• By “detergent” is intended a compound that can form micelles to sequester oils. Detergents include anionic, cationic, or neutral detergents, including, but not limited to, Nonidet (N) P-40, sodium dodecyl sulfate (SDS), sulfobetaine, n-octylglucoside, deoxycholate, Triton X-100, and Tween 20. Included in the definition are surfactants. By “surfactant” is intended a compound that can lower the surface tension of water. [0033]
  • By “organic solvent” is intended a solution comprised in the greatest amount by a carbon-containing compound. Organic solvents include, but are not limited to, dimethyl formamide, dimethylsulfoxide, and methanol. [0034]
  • By “base” is intended a chemical species that donates electrons or hydroxide ions or that accepts protons. Bases include, but are not limited to, sodium carbonate, potassium hydroxide, calcium hydroxide, magnesium hydroxide, sodium hydroxide, aluminum hydroxide, lithium hydroxide, cesium hydroxide, rubidium hydroxide, barium hydroxide, strontium hydroxide, tin (II) hydroxide, and iron hydroxide. [0035]
  • The chemical or chemicals may be removed or diluted from the treated lignocellulose prior to enzyme addition or additional chemical treatment. This may assist in optimizing conditions for enzyme activity, or subsequent microbial growth. Alternatively, a small amount of at least one enzyme may be incubated with the treated lignocellulose, prior to contact with a larger amount of at least one enzyme. The chemical may be removed or diluted prior to addition of the larger amount of enzyme. The removal or dilution may occur by any method known in the art, including, but not limited to, washing, gravity flow, pressure, and filtration. The chemical or chemicals that are removed from the treated lignocellulose (thereby defined as a “recycled chemical”) may be reused in one or more subsequent incubations. [0036]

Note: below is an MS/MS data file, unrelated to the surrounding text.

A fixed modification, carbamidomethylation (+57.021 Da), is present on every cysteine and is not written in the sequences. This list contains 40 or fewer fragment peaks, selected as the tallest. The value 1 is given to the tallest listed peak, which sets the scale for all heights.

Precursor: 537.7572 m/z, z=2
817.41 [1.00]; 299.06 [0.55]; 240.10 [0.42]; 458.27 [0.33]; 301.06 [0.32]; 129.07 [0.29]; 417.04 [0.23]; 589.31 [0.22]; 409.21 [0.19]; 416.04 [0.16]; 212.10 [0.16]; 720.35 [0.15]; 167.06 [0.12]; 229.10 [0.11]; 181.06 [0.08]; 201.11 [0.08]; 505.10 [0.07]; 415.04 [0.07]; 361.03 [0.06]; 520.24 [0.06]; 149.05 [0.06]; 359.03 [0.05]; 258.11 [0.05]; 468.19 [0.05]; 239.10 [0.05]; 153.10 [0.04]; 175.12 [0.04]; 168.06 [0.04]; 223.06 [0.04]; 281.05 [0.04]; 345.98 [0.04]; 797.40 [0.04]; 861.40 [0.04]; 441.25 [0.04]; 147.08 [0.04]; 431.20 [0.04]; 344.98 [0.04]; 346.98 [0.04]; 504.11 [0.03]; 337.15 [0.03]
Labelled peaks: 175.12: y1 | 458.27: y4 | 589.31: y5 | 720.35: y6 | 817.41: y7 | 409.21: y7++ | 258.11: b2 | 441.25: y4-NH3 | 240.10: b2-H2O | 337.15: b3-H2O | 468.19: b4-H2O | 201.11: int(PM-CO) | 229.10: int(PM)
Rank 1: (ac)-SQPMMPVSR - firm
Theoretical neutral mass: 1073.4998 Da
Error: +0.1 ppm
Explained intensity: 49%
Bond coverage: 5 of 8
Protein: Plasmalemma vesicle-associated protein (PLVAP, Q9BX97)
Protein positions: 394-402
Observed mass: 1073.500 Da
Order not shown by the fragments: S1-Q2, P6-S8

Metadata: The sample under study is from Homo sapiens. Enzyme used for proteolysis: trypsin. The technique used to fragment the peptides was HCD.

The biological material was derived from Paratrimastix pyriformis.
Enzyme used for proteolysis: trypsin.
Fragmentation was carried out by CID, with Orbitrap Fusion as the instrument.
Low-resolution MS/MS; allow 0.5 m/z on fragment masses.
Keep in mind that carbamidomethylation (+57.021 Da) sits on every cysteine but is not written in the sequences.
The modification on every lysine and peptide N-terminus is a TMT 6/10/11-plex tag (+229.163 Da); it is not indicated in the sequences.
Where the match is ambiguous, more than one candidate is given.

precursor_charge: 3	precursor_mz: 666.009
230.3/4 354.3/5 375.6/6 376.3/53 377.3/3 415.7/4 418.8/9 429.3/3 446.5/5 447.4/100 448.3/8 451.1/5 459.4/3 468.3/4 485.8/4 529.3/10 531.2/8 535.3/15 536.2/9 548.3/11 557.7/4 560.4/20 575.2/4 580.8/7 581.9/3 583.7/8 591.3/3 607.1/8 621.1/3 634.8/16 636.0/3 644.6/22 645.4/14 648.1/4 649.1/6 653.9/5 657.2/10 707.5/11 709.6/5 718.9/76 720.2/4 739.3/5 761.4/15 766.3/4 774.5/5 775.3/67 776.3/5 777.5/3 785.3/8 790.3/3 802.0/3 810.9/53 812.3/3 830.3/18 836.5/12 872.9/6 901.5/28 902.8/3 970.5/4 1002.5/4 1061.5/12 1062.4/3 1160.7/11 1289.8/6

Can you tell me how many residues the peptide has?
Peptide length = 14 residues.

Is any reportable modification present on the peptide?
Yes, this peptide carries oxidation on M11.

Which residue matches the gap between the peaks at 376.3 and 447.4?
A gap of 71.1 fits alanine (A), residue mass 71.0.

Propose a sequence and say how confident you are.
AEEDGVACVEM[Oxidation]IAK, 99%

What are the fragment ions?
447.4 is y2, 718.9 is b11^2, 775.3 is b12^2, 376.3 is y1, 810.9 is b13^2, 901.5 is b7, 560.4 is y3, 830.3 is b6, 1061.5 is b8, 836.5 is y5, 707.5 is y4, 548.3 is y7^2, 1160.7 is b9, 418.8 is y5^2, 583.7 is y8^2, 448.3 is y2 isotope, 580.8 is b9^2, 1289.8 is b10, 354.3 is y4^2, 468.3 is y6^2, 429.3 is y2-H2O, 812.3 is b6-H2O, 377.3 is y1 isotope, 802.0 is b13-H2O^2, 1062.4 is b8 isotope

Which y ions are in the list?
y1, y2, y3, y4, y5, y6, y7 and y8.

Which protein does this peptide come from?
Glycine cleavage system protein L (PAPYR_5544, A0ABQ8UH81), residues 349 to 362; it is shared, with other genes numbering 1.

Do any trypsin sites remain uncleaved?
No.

• Further, the method may be performed one or more times in whole or in part. That is, one may perform one or more reactions with a chemical solution, or individual chemicals, followed by one or more enzyme treatment reactions. The chemicals or chemical solutions may be added in a single dose, or may be added in a series of small doses. Further, the entire process may be repeated one or more times as necessary. Therefore, one or more additional treatments with chemical or enzyme are encompassed. [0037]
  • The methods result in the production of soluble materials, including hydrolyzed sugars (hydrolyzate), and insoluble materials. During, or subsequent to such treatments, the liquid containing soluble materials may be removed, for example by a batch method, by a continuous method, or by a fed-batch method. The sugars may be separated from the soluble material and may be concentrated or purified. In addition, the treated lignocellulose, including the soluble materials and the residual solids may be subjected to processing prior to use. The soluble or insoluble materials may be removed or diluted, for example, with water or fermentation media, or the pH of the material may be modified. The removal or dilution may occur by any method known in the art, including, but not limited to, washing, gravity flow, pressure, and filtration. The materials may also be sterilized, for example, by filtration. [0038]